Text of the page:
An anonymous reader writes in with a link about the progress of one of the coolest astronomy projects around. "A 3.2 billion-pixel digital camera designed by SLAC National Accelerator Laboratory is now one step closer to reality. The Large Synoptic Survey Telescope camera, which will capture the widest, fastest and deepest view of the night sky ever observed, has received 'Critical Decision 1' approval by the U.S. Department of Energy (DOE) to move into the next stage of the project. The Large Synoptic Survey Telescope (LSST) will survey the entire visible sky every week, creating an unprecedented public archive of data – about 6 million gigabytes per year, the equivalent of shooting roughly 800,000 images with a regular eight-megapixel digital camera every night, but of much higher quality and scientific value. Its deep and frequent cosmic vistas will help answer critical questions about the nature of dark energy and dark matter and aid studies of near-Earth asteroids, Kuiper belt objects, the structure of our galaxy and many other areas of astronomy and fundamental physics."
Zothecula writes, quoting Gizmodo "While the Moon may or may not contain life forms, precious metals or even green cheese, recent satellite missions have indicated that it does nonetheless contain something that could prove quite valuable — water ice. NASA has estimated that at least 650 million tons (600 million tonnes) of the stuff could be deposited in craters near the Moon's north pole alone. If mined, it could conceivably serve as a source of life support for future lunar bases, or it could be used to produce fuel for spacecraft stopping at a "lunar gas station." Before any mining can happen, however, we need to learn more about the ice. That's why NASA has contracted Pittsburgh-based Astrobotic Technology to determine if its Polaris rover robot could be used for ice prospecting."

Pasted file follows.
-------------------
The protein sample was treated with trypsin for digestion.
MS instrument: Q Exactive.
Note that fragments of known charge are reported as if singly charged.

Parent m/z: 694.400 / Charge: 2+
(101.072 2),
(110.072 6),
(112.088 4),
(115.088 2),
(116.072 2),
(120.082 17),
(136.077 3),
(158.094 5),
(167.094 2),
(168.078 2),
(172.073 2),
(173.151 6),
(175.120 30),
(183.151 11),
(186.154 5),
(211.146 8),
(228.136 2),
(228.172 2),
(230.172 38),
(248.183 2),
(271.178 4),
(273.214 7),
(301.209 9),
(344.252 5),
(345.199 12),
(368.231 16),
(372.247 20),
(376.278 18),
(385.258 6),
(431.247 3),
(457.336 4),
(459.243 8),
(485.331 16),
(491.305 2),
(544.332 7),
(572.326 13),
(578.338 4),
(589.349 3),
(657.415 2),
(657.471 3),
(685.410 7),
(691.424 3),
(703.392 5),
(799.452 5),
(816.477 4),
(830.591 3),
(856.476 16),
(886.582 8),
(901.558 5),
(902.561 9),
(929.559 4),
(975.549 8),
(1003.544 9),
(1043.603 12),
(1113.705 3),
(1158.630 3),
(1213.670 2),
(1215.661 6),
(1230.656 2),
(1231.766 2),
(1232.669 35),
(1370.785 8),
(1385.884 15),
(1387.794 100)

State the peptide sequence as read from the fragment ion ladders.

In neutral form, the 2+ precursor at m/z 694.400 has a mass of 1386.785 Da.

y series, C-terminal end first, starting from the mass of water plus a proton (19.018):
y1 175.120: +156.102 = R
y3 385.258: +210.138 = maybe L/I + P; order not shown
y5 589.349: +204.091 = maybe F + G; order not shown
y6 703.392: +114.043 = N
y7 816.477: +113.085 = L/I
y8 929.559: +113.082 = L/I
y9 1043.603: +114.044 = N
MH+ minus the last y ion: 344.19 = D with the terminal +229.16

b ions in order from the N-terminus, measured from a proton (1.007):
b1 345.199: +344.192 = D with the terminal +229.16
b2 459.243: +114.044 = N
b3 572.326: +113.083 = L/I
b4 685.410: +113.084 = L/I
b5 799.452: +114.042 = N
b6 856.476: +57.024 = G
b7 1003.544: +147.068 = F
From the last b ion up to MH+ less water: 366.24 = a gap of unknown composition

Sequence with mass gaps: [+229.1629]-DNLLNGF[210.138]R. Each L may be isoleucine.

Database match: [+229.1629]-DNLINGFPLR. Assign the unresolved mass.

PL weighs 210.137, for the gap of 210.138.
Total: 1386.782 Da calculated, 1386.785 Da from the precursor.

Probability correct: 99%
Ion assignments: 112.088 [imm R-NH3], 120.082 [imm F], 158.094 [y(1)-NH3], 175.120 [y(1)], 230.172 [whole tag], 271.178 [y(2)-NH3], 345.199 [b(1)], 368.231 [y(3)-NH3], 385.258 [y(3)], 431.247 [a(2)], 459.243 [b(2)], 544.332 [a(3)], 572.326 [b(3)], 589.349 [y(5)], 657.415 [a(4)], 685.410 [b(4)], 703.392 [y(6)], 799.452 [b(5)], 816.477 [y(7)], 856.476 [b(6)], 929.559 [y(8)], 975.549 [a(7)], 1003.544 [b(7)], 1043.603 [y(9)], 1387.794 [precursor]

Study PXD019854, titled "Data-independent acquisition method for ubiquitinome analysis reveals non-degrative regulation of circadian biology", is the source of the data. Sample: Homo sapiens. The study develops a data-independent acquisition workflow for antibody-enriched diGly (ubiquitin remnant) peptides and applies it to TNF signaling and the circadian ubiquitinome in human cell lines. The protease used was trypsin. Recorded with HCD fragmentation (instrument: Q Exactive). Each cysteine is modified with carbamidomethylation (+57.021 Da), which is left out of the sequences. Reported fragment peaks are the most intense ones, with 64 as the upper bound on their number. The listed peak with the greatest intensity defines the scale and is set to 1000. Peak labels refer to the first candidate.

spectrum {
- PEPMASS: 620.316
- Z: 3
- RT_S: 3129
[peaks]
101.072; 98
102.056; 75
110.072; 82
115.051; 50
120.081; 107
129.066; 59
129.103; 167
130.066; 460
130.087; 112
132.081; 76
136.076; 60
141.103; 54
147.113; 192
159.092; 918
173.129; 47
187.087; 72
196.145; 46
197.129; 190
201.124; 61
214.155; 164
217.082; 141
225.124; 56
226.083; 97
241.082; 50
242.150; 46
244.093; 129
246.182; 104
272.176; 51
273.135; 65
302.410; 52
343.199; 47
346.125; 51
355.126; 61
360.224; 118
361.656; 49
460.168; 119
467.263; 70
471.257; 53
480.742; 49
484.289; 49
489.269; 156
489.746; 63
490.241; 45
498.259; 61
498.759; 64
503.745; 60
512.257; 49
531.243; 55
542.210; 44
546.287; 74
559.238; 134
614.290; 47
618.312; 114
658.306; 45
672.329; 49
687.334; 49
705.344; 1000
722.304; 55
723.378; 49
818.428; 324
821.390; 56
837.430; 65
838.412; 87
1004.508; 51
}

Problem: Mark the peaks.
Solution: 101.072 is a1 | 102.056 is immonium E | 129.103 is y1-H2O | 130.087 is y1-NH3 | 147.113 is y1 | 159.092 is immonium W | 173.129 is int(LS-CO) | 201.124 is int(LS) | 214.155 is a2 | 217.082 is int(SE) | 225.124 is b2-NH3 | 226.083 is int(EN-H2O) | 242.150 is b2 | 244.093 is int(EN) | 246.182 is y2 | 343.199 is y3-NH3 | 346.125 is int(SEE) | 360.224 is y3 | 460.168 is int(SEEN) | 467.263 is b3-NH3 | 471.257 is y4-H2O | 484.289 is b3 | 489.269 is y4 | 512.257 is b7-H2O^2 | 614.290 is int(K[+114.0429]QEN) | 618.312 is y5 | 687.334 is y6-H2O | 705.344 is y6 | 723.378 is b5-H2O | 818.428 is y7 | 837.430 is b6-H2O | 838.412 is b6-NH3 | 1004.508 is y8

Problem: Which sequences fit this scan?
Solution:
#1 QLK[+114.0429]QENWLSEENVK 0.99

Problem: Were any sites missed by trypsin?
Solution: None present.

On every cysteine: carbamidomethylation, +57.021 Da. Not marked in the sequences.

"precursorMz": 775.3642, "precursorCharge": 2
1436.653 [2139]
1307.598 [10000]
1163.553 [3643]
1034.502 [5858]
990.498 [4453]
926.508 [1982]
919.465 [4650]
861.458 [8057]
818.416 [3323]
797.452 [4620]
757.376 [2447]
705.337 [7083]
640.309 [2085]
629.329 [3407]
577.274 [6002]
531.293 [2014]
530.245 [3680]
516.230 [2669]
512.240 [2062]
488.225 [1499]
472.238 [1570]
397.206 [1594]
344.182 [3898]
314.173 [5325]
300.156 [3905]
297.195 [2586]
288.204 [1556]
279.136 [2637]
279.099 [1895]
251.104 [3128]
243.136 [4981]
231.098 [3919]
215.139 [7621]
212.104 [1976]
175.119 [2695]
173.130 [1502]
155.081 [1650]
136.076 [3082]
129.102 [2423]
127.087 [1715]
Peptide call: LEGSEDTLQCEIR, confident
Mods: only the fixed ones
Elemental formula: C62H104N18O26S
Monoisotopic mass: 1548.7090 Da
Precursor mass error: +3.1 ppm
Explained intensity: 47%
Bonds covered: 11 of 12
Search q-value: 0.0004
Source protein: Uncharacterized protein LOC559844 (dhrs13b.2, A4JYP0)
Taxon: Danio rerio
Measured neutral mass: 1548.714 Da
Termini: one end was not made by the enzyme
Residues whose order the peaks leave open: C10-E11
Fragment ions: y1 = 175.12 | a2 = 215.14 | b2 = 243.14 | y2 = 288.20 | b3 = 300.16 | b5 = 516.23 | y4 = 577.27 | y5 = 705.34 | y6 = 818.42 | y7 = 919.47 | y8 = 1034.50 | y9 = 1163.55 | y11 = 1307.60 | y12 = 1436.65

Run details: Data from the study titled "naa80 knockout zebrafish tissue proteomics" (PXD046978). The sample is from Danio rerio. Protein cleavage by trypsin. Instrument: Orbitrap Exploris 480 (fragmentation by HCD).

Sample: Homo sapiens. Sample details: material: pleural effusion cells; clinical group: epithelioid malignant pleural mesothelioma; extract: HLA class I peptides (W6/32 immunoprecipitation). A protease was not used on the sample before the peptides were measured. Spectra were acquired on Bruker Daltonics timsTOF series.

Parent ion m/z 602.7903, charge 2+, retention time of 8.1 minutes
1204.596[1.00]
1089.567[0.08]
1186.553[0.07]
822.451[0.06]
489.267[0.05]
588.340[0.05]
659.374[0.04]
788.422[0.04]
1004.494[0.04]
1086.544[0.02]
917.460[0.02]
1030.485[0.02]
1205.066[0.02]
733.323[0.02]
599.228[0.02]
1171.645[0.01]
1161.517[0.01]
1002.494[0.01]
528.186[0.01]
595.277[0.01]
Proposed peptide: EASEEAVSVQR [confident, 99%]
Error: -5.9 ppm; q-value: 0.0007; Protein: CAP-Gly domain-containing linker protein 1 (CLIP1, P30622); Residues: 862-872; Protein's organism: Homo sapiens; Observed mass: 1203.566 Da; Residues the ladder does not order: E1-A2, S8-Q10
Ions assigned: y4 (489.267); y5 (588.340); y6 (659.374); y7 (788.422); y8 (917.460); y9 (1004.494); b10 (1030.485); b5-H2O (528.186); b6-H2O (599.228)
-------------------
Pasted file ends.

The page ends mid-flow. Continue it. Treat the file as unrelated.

mikejuk writes with this excerpt from I Programmer: "A movie that features science and technology is always welcome, but is it not often we have one that focuses on computer science. Travelling Salesman is just such a rare movie. As you can guess from its name, it is about the Travelling Salesman problem, more precisely about the P=NP question. Written and directed by Timothy Lanzone, and produced by Fretboard Pictures, it should premiere on June 16. As the blurb to the movie trailer says: 'Travelling Salesman is an intellectual thriller about four of the world's smartest mathematicians hired by the U.S. government to solve the most elusive problem in computer science history — P vs. NP. The four have jointly created a "system" which could be the next major advancement for humanity or the downfall of society.'"
ananyo writes "Ron Fouchier, a researcher at the Erasmus Medical Center in Rotterdam, the Netherlands, whose work on the H5N1 avian flu virus has been embroiled in controversy, has now agreed to apply for an export permit to submit his work to the journal Science. Fouchier's paper is one of two reporting the creation of forms of the H5N1 virus capable of spreading between mammals. The other, by Yoshihiro Kawaoka of the University of Wisconsin, Madison, and the University of Tokyo, and his colleagues, has already been submitted to Nature. Fouchier had said last week that he intended to defy the government and submit the work to Science without seeking the export permit that the Dutch government says is required." In related news, renek noted that the U.S. NIH director supports publishing the papers in full.